The character Eliot is surely, however, significant in this matter. He features only briefly and offstage at the start of the novel as the boy with whom June is in love and whom Ann teaches singing and is particularly fond of - a boy everyone falls in love with and who had lost a leg when the jetty at the edge of the lake in the school grounds collapsed beneath him. He suddenly reappears as an adult late on in this lengthy novel, and we share his memories of the accident: his rucksack placed by someone on the jetty, little girls at a table nearby giggling in hero worship at his presence and writing in secret games before getting up for their bus, and the horror for Eliot of falling through and being left alone, stuck all night. However, a girlfriend overturns his view of it all by suggesting to him that maybe the whispering little girls placed the rucksack on the jetty with malicious intent, knowing that he would fall through. Very soon after this in the novel we are witness to a scene between June and May in the woods where they are playing a writing game which is meant as a charm for predicting one's romantic destiny. June says that she doesn't need to do the game as she has already chosen her romantic love, whom we can assume is Eliot. As Eliot reassesses his memory, he remembers that there was a piece of paper on the top of his rucksack carrying just this charm game, so we can link June with the little girls by the lake and with Eliot's accident. It is hard, though, to believe that her motive was malicious, since it is after this that she will leave her gift and passionate note in his locker. Again, the authorial intention may be to show the witch-like character of obsession and its unfortunate consequences, but this does nothing to suggest the likelihood of the kind of violent act that killed May.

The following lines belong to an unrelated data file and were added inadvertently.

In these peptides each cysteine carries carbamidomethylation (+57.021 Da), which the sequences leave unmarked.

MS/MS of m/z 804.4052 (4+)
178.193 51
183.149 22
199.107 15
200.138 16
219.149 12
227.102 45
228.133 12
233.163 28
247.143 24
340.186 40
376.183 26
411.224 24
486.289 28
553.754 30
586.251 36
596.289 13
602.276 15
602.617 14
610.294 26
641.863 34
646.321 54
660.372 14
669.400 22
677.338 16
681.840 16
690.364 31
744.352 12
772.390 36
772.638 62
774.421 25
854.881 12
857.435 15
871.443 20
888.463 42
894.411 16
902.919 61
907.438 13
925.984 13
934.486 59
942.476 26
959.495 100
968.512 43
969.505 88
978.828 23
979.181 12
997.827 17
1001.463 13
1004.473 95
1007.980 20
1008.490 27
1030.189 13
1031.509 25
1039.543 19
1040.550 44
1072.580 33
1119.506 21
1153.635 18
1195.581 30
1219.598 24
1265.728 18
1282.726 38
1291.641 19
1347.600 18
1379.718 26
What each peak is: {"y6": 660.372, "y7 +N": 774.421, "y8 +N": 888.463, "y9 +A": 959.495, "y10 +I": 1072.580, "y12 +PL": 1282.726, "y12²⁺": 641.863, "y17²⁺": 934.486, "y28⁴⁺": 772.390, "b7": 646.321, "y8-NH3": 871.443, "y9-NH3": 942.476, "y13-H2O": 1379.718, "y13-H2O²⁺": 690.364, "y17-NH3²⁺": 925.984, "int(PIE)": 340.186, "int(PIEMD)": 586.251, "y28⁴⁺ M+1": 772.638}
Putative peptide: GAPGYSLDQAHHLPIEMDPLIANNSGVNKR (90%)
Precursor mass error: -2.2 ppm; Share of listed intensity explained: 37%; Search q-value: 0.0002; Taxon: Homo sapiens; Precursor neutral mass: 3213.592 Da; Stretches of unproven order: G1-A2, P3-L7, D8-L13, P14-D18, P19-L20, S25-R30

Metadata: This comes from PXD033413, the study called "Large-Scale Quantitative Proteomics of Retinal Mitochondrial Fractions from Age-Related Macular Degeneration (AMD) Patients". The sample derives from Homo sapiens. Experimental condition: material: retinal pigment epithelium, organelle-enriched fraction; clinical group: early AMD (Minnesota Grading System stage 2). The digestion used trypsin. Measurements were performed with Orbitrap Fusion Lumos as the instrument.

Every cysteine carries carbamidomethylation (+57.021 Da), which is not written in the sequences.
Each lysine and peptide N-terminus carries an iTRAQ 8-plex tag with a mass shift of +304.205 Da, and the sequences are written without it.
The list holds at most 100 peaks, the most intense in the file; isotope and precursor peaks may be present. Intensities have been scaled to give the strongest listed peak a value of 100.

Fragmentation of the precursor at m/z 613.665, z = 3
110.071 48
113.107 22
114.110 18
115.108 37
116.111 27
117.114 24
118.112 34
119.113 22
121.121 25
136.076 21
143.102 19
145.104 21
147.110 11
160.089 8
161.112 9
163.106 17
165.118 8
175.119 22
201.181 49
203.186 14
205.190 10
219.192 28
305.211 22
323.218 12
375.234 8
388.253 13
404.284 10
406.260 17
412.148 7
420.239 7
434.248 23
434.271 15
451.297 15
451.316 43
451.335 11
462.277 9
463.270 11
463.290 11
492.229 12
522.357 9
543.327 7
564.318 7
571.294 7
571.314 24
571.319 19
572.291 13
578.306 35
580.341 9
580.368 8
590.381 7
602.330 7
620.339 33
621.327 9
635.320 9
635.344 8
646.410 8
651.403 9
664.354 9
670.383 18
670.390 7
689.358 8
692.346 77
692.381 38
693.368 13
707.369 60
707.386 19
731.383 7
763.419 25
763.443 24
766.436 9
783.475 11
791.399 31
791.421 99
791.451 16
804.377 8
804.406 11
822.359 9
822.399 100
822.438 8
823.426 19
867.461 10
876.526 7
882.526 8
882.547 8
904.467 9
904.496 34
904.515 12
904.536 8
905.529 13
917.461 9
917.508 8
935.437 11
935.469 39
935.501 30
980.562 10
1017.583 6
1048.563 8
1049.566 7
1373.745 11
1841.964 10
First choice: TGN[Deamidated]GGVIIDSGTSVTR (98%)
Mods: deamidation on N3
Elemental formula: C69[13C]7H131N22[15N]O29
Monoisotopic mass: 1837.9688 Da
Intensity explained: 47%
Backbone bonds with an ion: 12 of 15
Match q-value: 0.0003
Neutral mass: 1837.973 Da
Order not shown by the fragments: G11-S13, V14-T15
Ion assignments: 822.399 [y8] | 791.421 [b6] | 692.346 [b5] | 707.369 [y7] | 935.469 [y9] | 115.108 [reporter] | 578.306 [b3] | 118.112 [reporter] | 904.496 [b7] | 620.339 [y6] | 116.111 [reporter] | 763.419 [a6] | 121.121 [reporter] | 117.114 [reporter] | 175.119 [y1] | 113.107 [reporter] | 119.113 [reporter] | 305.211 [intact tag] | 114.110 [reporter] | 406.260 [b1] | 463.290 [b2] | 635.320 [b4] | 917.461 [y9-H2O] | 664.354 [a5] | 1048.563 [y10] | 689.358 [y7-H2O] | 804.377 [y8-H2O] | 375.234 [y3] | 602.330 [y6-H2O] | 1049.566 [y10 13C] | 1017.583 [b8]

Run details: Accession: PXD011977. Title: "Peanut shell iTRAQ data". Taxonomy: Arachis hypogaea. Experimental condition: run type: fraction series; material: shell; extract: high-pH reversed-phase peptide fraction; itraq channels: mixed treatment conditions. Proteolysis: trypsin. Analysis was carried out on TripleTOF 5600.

If it was June who committed the murder this would be a better explanation for why she ran away than the unsatisfactory reasons our group had pondered (Was she just too horrified to stay? Was she afraid of her mother after seeing her kill May? But then why didn't she run to Wade? And why would she never return - she was only nine, after all? Did something happen to her in the woods to prevent her doing so? So why then was her body never found?) When Jenny is finally released from prison Ann feels the need to look after her by giving her the money that has finally been returned by June Bailey Roe and setting her up with a new life, and critics have seen this as a huge act of forgiveness and redemption (and forgiveness and redemption as the main themes of the book). If Ann suspected that June was really the murderer then this would be a more concrete motive for such an act of restoration. However, I noticed no hint within the text that she does have such a suspicion. Indeed, as far as I remember all of the above hints about June's potential strangeness occur in the sections that take the viewpoints of others or are located in a more authorial consciousness.